Tackling Common Home Buying Myths

Last month, PRMI was invited to participate in Lifetime Television’s “Designing Spaces.” The episode featured some of our top Loan Originators and was dedicated to helping homebuyers with “Navigating the Home Loan Process”. During the episode, PRMI advised a young couple who was purchasing their first home. Our objective was to help them feel more empowered and knowledgeable by clearing up some common home buying myths and misconceptions.

We were honored to have this opportunity and enjoyed being a part of this important conversation. However, it also turned out to be a learning experience for us. As lenders, the ins and outs of the mortgage industry are an everyday reality. It is easy to forget that many of our consumers don’t have the same knowledge that we do and there are some things that we take for granted.

Unfortunately, the media sensationalized much of the housing market crises and, as a result, some people are hesitant to become homeowners. This has also lead to misconceptions about buying a new home and qualifying for a mortgage.

It is important for us to help our consumers separate fact from fiction. Here are a few common home buying myths that could serve as road blocks to homeownership.

You need 20% down to buy a home

As lenders, we know there are many great loan programs available. We can inform our consumers about options with lower down payments such as FHA, VA and state housing programs.

Interest rate qualification

There is a surprising amount of confusion when it comes to interest rates. Borrowers sometimes think that everyone qualifies for the lowest published rate. Lenders can help them understand the different factors that help determine the interest rate for which they will qualify and which monthly payment will fit best their budget.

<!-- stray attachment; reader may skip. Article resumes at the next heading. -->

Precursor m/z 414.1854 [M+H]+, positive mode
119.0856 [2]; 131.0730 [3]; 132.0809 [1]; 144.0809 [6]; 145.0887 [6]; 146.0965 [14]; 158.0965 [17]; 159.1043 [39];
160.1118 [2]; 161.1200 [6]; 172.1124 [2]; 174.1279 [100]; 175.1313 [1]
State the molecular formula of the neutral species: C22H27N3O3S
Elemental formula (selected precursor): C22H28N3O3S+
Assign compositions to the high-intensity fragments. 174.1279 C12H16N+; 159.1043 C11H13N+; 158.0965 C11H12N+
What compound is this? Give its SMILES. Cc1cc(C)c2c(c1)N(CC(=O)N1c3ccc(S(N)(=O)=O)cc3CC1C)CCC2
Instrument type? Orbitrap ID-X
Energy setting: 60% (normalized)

Fear of judgment

I have found that some borrowers are afraid that a lender will judge them. Perhaps this is because they don’t fully understand the qualification process. We can reassure our customers by letting them know that our goal is to educate borrowers and empower them to make the best decisions.

Prequalification versus preapproval

Lenders know the difference between being pre-qualified and being pre-approved, but consumers may not. It is important to help them understand the difference.

Income determines the loan amount

Many consumers believe that their monthly or annual income will determine the amount of money that they can borrow to purchase a home. Borrowers might not know that debt load is also an important factor.

One of the most important things we can do as lenders is to help homebuyers feel empowered and confident. They need to feel in control of the home buying process and comfortable that they are making the right decisions for themselves and their future. Purchasing a home is a big decision and a mortgage lender should be a partner and a teacher.

Navigating the New World Of Qualified Mortgages

At PRMI, we are excited about the long-awaited arrival of the Consumer Financial Protection Bureau’s (CFPB) Qualified Mortgage/Ability-to-Repay rules (QM). We believe these new rules will allow us to help even more Americans pursue the dream of home ownership now that we have a clear line drawn in the sand of what is considered a quality (QM) and non-quality (non-QM) mortgage based on CFPB interpretation of the Dodd-Frank Financial Reform Act. By distinctly separating the two categories of mortgage-transactions based on consumer borrowing criteria, the new Qualified Mortgage rules will play a significant role in the interest rates and fees a consumer will recognize in the mortgage shopping process.